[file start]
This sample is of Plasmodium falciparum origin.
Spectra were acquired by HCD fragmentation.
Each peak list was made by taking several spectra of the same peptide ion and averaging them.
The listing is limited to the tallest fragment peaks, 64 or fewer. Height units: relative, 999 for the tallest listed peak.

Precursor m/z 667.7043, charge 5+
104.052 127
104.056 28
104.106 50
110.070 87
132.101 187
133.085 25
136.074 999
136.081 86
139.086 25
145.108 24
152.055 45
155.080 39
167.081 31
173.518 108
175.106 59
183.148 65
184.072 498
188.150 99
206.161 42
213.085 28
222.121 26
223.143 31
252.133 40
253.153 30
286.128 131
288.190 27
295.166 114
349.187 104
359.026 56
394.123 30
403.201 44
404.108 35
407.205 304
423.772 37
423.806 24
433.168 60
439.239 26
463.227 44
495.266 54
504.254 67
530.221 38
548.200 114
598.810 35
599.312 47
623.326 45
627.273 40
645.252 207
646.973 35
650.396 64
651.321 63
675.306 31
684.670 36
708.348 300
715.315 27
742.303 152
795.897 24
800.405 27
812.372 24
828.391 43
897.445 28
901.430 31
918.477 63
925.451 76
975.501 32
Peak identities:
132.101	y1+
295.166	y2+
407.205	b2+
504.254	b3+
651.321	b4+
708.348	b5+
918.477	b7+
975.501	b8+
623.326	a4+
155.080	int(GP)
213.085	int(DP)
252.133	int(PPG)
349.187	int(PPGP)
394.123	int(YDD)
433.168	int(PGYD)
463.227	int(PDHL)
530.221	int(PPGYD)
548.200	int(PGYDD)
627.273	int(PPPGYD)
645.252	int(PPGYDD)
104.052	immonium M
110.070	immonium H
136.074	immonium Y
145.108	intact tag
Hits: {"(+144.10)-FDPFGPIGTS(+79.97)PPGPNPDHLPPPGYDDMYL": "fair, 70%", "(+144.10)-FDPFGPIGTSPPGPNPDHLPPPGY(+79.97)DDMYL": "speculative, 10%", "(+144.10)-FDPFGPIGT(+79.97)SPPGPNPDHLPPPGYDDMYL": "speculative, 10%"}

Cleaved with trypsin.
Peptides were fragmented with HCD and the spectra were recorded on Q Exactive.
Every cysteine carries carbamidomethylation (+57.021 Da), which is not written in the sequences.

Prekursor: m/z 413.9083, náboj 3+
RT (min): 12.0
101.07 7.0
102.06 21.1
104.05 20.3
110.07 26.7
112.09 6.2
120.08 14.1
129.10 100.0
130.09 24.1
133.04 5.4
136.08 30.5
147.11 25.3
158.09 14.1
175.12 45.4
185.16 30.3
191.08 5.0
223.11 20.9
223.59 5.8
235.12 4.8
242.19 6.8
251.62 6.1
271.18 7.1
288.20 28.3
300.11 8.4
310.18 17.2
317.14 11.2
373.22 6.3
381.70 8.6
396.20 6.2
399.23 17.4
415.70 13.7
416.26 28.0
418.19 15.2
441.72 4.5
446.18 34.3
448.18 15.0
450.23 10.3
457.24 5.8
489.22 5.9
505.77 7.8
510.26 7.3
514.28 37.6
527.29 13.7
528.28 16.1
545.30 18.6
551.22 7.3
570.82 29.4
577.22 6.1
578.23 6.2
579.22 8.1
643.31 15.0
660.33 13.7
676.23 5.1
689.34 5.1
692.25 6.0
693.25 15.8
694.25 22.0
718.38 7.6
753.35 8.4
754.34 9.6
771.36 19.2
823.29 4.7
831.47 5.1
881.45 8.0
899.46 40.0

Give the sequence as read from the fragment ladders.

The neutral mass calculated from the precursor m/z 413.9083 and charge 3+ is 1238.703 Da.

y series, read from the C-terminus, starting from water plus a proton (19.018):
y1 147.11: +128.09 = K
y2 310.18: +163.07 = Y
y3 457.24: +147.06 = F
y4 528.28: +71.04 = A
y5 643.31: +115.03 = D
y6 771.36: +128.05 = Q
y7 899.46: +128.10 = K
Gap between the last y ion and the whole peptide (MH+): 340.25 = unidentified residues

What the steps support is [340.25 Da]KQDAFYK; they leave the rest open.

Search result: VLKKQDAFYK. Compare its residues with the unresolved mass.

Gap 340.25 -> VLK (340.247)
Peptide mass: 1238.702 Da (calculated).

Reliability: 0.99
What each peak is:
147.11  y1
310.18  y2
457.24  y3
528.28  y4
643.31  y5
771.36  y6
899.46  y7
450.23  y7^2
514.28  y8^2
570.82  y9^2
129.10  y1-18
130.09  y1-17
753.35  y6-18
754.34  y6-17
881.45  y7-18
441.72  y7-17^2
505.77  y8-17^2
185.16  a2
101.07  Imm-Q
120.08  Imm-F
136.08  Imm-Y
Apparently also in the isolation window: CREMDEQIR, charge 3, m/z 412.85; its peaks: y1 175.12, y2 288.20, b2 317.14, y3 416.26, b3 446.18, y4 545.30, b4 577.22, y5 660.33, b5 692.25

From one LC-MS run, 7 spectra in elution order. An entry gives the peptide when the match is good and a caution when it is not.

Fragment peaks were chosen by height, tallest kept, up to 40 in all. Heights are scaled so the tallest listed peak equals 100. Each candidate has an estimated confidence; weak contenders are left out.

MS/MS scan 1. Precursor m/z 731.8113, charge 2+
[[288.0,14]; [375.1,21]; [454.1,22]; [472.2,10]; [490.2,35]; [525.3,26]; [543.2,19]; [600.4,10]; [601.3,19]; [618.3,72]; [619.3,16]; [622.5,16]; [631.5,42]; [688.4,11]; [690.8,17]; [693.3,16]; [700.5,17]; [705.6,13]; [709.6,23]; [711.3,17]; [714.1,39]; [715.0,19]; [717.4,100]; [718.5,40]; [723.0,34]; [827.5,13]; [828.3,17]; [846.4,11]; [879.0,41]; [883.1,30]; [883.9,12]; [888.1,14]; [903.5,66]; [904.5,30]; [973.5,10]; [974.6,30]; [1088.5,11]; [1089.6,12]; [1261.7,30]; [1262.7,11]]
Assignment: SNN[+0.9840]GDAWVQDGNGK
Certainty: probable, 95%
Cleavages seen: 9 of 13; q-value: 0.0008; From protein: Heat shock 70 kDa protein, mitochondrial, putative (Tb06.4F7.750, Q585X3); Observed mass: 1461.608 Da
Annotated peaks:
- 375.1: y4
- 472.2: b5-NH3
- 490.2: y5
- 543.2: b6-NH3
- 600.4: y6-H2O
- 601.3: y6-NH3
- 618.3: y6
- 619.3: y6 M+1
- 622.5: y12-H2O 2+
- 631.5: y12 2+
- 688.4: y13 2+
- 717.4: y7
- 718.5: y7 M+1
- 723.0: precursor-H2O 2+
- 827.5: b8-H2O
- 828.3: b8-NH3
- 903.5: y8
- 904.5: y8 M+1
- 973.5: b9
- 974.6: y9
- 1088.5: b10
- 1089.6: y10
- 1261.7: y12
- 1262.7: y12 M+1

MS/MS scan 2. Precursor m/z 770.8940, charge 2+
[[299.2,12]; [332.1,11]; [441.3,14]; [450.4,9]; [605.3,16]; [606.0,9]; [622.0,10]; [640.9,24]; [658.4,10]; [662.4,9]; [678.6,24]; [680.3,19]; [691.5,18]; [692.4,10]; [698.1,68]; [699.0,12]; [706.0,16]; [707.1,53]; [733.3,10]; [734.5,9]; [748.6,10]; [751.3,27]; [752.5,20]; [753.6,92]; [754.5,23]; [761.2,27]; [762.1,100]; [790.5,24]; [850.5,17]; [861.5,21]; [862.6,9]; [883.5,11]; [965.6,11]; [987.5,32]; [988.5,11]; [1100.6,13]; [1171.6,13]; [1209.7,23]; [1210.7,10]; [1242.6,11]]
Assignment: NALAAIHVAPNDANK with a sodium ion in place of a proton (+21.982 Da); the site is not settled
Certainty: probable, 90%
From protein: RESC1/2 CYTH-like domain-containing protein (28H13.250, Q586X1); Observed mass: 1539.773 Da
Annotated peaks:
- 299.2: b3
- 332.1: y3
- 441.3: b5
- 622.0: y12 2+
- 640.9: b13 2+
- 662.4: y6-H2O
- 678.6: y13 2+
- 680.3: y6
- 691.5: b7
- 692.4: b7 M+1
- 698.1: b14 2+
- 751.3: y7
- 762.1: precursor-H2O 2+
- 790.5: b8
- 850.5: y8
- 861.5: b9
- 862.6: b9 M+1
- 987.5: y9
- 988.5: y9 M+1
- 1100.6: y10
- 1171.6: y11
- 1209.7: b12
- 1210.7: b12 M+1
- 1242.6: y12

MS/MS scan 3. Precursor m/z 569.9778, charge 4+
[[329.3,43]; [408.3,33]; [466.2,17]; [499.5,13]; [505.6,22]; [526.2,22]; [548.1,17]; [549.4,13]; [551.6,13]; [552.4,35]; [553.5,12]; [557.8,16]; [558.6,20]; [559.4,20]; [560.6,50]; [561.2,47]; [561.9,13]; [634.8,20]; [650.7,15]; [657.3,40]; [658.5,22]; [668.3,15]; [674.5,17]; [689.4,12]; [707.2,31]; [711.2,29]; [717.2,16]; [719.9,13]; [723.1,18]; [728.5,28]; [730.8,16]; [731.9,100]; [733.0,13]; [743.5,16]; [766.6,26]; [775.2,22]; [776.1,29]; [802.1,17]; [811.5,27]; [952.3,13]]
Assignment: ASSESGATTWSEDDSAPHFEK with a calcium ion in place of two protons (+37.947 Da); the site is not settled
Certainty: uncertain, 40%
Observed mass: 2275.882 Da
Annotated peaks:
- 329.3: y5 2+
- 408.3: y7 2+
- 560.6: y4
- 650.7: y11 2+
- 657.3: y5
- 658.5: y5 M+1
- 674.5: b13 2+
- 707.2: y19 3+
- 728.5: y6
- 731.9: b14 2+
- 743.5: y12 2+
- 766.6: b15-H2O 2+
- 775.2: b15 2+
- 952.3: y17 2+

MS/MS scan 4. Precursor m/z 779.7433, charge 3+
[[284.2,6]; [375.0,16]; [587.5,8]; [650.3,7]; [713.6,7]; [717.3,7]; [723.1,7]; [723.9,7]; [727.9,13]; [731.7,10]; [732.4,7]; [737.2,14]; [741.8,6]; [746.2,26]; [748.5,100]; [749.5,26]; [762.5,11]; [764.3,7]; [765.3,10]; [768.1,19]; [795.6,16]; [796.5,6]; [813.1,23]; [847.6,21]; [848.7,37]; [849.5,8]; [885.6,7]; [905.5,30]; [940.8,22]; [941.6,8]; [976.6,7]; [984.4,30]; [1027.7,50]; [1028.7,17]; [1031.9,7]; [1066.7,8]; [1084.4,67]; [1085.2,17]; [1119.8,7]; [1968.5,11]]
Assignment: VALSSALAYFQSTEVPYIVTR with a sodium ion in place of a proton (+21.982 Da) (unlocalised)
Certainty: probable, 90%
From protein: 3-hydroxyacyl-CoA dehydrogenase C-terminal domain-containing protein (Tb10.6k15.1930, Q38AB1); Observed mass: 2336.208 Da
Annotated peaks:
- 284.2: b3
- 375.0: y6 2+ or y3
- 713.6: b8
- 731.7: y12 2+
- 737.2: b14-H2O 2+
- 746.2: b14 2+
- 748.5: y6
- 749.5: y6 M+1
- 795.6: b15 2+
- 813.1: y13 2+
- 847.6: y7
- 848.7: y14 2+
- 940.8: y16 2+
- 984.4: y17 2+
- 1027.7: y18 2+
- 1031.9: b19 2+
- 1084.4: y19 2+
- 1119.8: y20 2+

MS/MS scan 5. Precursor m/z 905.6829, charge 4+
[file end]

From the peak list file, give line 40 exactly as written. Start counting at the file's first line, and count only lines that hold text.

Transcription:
423.806 24